Tag Archives: Immanuel Kant

Are Scientologists Trained to Lie?

Did you ever wonder why scientologists are so comfortable with and accomplished at issuing ‘acceptable truth’ (scientology euphemism for lie)? This may shed some light on the question. For starters, scientologists are taught from the get-go that whatever is true for the individual is true. That datum is presented by L. Ron Hubbard in such wise that usually it is taken as a tremendous validation and empowerment of the reader.  It is so universally accepted as such that it is about the last scientology stable datum a recovering scientologist is willing to question. They find it difficult to reckon that such an idea can ultimately serve as a cement ceiling to any growth beyond wherever scientology might take them.

In fact, it is the first step toward a sort of chronic self-hypnotic state that ultimately automatically converts the scientologist’s subjective world into the objective world.   To a scientologist there is no objective universe, but for the one he or she deigns to be true.*  Over time that subjective reality is thoroughly shaped and molded by the universe view of L. Ron Hubbard. Once fully converted to accepting that wholly subjective, albeit influenced by indoctrination, universe view as objective fact, a hard core scientologist can act rather insanely.  No matter how hard you try to convince him about the existence of an objective fact he will increasingly cling to his ‘reality’ (which after all to him is the only true source of objective fact) no matter how fanciful or insane that reality may be.  Ironically, that is insanity according to Hubbard’s own definition  – unable to sense and perceive that which just about everybody else is able to.

That is one reason why scientology organizations can smugly count on any scientologist in good standing to comfortably commit perjury for scientology and its leaders. Scientologists can and do perform that feat with the greatest aplomb, without the slightest sense of guilt or remorse for doing so.  I have watched lawyers become dumbfounded witnessing scientologists so perform so facilely while under oath.  Those skills are honed in scientology’s ‘Success Through Communication ‘ course that teaches one to comfortably lie as a supposed social necessity.  They are refined in lengthy, arduous witness coaching sessions with scientology legal staff (sessions that are promptly and conveniently forgotten upon command by the scientologist’s cultivated ability to create his own reality).  Connected to legal proceedings or not, the scientologist’s subjective universe view reins so supreme that he can even be unaware that he is lying through his teeth while doing so.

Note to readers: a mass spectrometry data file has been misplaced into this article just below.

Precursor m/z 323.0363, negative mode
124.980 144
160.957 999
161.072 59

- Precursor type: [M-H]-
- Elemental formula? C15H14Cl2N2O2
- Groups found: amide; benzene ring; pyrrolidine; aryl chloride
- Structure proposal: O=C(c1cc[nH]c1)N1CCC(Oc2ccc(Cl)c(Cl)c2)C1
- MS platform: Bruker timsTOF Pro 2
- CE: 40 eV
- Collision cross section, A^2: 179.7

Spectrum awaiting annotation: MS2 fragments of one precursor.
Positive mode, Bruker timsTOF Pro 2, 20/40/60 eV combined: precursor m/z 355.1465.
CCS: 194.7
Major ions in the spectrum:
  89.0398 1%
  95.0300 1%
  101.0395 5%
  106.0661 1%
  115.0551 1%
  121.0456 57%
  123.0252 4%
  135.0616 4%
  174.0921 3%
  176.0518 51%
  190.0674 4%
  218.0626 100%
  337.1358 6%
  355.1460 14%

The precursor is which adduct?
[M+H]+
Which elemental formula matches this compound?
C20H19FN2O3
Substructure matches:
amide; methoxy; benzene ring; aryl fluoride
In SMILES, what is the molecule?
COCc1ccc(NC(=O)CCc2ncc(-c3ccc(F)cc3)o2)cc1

This state of unawareness should not be considered an acquittal for the dishonest scientologist.  That is because every scientologist at some point makes a conscious decision to enter the mindset of permanent self-deception.  It is crossing that line where conscience is consciously overridden in favor of whatever promised fruits await to award faith.  The disease that conversion process nurtures was well described more than two-hundred years ago by Thomas Paine in The Age of Reason (describing corrupt priests):

It is impossible to calculate the moral mischief, if I may so express it, that mental lying has produced in society. When a man has so far corrupted and prostituted the chastity of his mind, as to subscribe his professional belief to things he does not believe, he has prepared himself for the commission of every other crime. 

At some point every scientologist consciously passes that threshold where he begins to preach with utter conviction – and steel-eyed intensity; a trademark of scientology – that which in his heart of hearts he knows not to be objectively true.  But, in keeping with his training and conditioning subjectivity reins and trumps reality.  As Paine notes, that becomes possible only after a lot of corrupting and prostituting of one’s own mind.  Over time as it becomes a group validated and reinforced habit then every other crime becomes justifiable.

The result examined here perhaps highlights most dramatically the fundamental betrayal of the Rogerian client-centered therapy that scientology mimics as its ‘central religious practice’ called auditing.   Carl Rogers was quite clear and evidently sincere when he wrote that the end of intelligently and compassionately applied psychotherapy has been achieved when the client discontinues the practice of lying to himself.


*For the metaphysically inclined, this is not to be mistaken with Kantian theories (as paralleled and validated more recently by advanced theoretical physics) that physical matter reality is to some degree potential until sensed, perceived and conceptualized.  The distinction became clear to me while reading of Immanuel Kant. That was an eye opening experience after having listened to L. Ron Hubbard for decades repeatedly denigrate Kant and bemoan how impossible it was to understand Kant. It was also interesting to read that Hubbard’s favorite historian Will Durant observed in The History of Philosophy that philosophers subsequent to Kant who could not understand Kant were lost. Durant made that statement even while leveling scientific criticisms at Kant; criticisms that science has subsequently demonstrated as invalid.  Perhaps this footnote supports the argument that Hubbard was more confused than manipulative in heading down some of the paths he did. That idea would not hold very well if one were to demonstrate a pattern of Hubbard intentionally denigrating those whose work could unlock the methods he employed.